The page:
Nanni, yes, if you access the file you will change the access time but only if access times are enabled. But, if someone just straight deletes the file, there is no access. What you’re proposing is that someone opens the file and then deletes it. Once again, the only time that would be updated would be the access time IF access times are enabled. Given that Windows XP has an ever shrinking market share, and that I’ve never seen anyone use the NtfsDisableLastAccessUpdate registry value, it all seems rather moot. The fact remains, deletion does not cause timestamp updates.

      • Yes Lee, I was just describing that scenario, if you are not using XP or you did not change the NtfsDisableLastAccessUpdate, I agree with you and your article 😉
        Thanks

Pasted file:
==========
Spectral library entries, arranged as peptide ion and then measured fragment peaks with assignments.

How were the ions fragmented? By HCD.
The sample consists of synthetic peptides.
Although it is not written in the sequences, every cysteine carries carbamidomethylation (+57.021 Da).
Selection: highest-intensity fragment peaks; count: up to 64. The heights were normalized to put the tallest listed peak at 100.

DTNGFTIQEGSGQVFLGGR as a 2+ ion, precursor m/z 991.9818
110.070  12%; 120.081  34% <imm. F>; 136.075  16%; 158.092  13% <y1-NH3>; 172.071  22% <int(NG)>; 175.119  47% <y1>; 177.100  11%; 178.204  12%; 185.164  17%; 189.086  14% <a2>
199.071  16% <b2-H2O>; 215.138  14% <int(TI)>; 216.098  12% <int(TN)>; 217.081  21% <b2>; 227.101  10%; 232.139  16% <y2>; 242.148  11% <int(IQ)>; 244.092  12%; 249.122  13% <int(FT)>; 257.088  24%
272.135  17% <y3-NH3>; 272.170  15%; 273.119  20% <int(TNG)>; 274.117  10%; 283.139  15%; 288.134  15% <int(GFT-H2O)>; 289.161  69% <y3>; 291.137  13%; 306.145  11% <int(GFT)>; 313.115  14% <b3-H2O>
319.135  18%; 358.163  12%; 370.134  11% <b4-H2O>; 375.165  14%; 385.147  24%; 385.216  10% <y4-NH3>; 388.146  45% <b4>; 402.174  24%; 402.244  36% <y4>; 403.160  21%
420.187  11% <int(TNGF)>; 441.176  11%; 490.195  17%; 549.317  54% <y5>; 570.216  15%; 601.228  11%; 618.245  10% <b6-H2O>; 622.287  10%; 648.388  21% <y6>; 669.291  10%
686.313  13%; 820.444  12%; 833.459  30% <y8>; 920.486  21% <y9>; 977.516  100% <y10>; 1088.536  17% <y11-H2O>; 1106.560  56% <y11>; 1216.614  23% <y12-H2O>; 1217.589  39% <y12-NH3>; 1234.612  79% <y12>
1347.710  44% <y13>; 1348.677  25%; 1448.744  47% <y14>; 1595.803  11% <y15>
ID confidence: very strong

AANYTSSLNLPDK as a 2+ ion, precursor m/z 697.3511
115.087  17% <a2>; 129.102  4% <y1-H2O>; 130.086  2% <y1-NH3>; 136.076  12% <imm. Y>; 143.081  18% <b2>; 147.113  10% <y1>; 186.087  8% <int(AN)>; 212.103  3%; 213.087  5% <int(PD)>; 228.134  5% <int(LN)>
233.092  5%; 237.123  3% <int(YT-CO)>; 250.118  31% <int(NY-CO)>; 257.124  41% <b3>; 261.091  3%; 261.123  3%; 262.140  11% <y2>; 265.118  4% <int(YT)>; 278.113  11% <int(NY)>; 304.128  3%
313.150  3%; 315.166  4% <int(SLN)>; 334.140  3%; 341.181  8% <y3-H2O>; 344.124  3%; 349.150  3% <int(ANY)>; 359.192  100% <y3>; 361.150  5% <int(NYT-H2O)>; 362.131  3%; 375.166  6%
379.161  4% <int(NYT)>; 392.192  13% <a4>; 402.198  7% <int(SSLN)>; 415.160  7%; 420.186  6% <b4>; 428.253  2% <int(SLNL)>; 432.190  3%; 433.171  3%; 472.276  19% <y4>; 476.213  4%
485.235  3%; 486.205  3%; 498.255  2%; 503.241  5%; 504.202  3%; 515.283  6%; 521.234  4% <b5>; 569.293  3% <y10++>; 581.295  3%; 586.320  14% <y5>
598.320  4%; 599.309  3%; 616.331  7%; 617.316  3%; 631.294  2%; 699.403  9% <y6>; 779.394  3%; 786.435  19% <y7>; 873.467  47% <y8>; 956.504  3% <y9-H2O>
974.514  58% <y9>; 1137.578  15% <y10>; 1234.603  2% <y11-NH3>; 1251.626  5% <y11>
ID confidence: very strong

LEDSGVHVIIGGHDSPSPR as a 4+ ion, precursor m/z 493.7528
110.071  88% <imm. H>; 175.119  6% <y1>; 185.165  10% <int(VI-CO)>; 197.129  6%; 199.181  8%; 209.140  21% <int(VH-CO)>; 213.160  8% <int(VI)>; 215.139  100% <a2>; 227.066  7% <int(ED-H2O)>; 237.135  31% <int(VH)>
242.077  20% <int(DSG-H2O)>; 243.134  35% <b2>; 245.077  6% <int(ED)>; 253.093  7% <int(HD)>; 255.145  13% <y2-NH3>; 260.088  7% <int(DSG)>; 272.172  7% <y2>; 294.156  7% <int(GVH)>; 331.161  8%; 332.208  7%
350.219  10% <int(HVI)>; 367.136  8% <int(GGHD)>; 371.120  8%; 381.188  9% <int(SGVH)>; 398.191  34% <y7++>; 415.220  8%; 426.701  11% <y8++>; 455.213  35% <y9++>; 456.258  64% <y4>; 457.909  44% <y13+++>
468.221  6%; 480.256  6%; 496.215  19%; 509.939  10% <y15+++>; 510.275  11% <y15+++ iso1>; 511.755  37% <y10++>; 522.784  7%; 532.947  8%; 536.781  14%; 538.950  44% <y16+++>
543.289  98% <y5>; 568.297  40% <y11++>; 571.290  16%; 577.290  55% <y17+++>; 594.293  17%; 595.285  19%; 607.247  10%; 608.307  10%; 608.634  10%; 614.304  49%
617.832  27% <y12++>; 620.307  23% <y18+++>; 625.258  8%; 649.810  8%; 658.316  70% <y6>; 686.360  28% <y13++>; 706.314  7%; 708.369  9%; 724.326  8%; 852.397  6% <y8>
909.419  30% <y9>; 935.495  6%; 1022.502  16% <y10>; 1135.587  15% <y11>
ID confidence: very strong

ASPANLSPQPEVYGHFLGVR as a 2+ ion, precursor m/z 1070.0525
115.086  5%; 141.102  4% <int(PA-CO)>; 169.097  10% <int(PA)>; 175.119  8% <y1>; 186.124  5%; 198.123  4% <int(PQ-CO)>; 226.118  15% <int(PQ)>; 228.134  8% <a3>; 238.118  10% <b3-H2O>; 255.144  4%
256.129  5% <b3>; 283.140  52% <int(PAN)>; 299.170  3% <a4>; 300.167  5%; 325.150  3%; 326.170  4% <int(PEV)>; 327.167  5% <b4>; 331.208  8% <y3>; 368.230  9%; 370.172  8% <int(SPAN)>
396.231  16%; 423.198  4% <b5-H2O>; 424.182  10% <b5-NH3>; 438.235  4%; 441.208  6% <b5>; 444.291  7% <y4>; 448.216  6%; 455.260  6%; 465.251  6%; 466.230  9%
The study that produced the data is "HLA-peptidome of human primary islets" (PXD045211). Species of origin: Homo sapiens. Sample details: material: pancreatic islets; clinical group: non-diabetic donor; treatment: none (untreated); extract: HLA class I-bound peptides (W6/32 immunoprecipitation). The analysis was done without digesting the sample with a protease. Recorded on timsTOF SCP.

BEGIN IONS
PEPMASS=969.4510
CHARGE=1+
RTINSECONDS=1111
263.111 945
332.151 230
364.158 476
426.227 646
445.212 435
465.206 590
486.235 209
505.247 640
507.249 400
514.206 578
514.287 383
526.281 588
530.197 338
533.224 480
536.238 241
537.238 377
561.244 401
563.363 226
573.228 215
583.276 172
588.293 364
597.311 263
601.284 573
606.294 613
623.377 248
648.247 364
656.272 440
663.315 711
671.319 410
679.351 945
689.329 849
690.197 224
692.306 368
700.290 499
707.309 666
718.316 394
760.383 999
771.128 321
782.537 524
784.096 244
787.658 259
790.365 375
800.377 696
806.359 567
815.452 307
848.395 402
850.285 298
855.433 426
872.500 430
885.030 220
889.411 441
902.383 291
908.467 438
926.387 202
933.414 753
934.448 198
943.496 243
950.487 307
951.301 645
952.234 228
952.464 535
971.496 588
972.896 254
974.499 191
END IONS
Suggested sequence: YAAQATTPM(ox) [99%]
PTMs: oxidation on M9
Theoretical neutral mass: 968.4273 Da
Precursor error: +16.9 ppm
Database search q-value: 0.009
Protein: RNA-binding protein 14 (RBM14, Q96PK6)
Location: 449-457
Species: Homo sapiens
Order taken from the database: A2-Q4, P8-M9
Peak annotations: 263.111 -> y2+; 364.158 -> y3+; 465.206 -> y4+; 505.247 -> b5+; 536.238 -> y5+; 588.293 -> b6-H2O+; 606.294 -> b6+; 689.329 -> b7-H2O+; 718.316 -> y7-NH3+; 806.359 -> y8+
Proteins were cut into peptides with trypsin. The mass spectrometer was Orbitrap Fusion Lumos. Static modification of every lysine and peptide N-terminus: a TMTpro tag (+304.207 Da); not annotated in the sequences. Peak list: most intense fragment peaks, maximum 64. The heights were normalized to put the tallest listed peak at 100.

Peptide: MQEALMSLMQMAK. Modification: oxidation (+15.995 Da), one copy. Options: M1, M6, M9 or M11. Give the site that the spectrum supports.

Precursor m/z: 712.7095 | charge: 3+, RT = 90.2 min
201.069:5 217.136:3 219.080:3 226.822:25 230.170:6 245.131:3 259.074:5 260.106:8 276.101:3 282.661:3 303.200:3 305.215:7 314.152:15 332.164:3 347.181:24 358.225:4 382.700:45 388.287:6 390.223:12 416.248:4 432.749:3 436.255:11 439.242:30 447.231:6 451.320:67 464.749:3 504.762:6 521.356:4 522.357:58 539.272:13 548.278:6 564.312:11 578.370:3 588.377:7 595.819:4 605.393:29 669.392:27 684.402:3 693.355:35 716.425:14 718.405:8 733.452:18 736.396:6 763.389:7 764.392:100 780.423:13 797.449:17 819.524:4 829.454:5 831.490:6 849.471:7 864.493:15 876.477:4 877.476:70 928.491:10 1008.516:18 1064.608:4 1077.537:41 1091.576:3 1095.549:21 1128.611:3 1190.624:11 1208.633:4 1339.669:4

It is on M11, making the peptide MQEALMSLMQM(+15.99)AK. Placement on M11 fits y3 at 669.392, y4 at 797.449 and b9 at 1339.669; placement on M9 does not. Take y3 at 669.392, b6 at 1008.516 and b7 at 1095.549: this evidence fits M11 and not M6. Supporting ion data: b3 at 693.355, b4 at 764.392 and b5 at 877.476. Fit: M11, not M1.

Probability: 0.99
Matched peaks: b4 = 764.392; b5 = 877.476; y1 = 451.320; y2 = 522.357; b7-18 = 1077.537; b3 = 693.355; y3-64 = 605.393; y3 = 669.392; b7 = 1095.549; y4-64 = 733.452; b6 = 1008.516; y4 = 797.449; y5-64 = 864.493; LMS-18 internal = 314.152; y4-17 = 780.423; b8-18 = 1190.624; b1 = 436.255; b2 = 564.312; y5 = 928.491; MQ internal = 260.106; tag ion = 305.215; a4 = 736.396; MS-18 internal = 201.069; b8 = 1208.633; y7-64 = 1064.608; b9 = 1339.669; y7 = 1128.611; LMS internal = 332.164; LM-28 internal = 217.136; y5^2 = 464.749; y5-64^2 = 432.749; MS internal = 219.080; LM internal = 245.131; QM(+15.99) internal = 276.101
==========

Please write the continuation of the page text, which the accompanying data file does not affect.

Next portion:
• Lee Whitfield says:

          Just to be clear, even if you have last accessed times enabled (on XP or any other Windows OS) the accessed time is not updated at the time of deletion. None of the MAC times stored in the MFT for a file or folder are updated at the time of deletion. Deletion being the rendering of the content of the file to unallocated space.

  3. proneer says:

    If the file is deleted, the timestamp is not changed. However, if the folder is deleted, MFT Record Update Time of the parent folder may be changed depending on the configuration of the child item.
    See blow,
    http://forensic-proof.com/archives/6463

    • Lee Whitfield says:

      Completely agree. This, however, is indirect evidence as the parent folder could also have been changed due to other activity. So, while helpful, it is not the first thing I would check when looking at potential deletion times.